Customizing content, as Chubb did with Masterpiece, is a form of simplicity because it involves winnowing information and increasing relevancy. By doing so, a company can save customers time and build their trust. Even the largest company can achieve the illusion that it is speaking to you and only you. Why don't more companies take this approach? Why don't they take the time and effort to customize and simplify their offerings?

One reason is that consumers historically have not been vocal about demanding simplicity, which has caused companies to be complacent about it. Companies haven't invested the time and effort in thinking about simplification, or in reform­ing entrenched practices that foster complexity. They have underserved their customers in this area, because it seemed they could get away with it.

But that's changing. Today, it's clear that most people- more than 80 percent-are looking for ways to simplify their lives. Some of this is undoubtedly a reaction to a world that's getting more fast-paced, hyperconnected, and overloaded with information, choices, and distractions.

The interesting thing is that this craving for simplicity spans demographic groups.

Reprinted by permission of the publisher. Copyright Random House. All rights reserved.

AUTHOR: Alan Siegel and Irene Etzkorn
PUBLISHER: Random House
Price: Rs 499

Alan Siegel
Alan Siegel,
CEO, Siegelvision
  • Over the past four decades, Alan Siegel has become one of the most popular figures in the branding business. He has built a brand consultancy, Siegel & Gale, devoted to positioning global companies for competitive success.

  • Siegel was recently director of a project for the IRS (Internal Revenue Service) to simplify US income tax forms. He has written on the topic for The New York Times, Across the Board, and the National Law Journal. His main objective is to put plain English into legal documents for government and business. He says April 15 (the day of income tax mail-ins) is dreaded because the average American is forced to navigate the confusing jungle of jargon (and cluttered checkboxes) that constitutes the IRS's tax forms.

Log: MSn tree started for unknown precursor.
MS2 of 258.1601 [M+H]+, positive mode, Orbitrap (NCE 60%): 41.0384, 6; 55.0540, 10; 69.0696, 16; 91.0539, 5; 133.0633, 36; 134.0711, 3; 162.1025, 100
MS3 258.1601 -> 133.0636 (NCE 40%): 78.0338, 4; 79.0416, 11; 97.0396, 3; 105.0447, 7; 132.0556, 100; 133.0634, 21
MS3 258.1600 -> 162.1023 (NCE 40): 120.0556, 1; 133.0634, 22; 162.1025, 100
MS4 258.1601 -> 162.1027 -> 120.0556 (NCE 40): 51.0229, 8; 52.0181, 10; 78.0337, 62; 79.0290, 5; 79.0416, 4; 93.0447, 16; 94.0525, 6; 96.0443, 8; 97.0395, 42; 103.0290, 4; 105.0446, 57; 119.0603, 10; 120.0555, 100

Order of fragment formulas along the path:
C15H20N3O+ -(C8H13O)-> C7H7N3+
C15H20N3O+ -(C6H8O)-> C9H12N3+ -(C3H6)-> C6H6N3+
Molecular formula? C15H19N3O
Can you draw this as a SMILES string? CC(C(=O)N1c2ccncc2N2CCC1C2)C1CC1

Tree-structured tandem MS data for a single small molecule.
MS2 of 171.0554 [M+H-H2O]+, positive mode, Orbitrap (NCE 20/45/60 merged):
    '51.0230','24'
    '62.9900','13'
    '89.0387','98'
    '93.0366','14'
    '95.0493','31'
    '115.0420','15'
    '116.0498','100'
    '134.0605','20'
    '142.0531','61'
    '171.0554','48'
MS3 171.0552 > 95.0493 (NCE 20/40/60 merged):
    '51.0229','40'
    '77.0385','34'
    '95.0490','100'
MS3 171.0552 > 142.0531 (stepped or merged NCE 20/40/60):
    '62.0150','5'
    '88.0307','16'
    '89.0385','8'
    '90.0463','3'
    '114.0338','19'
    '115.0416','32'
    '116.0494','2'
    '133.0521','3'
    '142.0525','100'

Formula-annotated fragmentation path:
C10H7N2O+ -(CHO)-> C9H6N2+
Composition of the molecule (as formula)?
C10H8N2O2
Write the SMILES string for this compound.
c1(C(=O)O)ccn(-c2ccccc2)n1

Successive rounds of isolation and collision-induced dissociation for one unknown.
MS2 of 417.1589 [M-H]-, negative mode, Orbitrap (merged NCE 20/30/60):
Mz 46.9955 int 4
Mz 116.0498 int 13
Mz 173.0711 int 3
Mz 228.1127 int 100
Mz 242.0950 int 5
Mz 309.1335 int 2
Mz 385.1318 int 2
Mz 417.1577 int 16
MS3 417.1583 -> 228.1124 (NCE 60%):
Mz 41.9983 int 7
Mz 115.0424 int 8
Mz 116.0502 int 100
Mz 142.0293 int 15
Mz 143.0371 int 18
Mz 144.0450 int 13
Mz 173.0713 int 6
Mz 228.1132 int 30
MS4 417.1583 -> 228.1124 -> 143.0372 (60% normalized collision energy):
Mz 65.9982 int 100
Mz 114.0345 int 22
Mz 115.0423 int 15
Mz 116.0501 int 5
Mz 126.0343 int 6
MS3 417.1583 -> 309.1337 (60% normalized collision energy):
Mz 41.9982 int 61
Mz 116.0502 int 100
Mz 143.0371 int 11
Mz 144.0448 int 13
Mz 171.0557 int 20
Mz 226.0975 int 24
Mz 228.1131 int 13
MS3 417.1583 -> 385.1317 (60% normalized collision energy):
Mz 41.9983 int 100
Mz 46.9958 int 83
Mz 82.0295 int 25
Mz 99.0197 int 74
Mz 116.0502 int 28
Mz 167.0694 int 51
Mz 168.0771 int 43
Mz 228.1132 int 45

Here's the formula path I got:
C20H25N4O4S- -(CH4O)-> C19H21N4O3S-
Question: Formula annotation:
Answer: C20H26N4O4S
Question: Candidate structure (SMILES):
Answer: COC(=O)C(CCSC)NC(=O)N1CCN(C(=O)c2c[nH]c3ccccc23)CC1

• In 2012, Siegel created Siegelvision, a new company committed to a different approach to branding exemplified in the phrase "clarity above all." Drawing on small teams of experienced, handpicked talent, Siegelvision develops simple, powerful brand strategies for clients seeking to step boldly to the next level.

  • As consultant, author, and commentator, Siegel's influence extends to advising such organisations as Xerox, American Express, the National Basketball Association, Caterpillar, The Girl Scouts, and Carnegie Mellon University.

  • He also serves on the boards of many cultural and educational institutions such as The American Theatre Wing (Tony Awards), Hamptons International Film Festival, John Jay College of Criminal Justice, the Author's Guild Foundation and the Legal AidSociety, among others.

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First Published: Mon, July 29 2013. 00:19 IST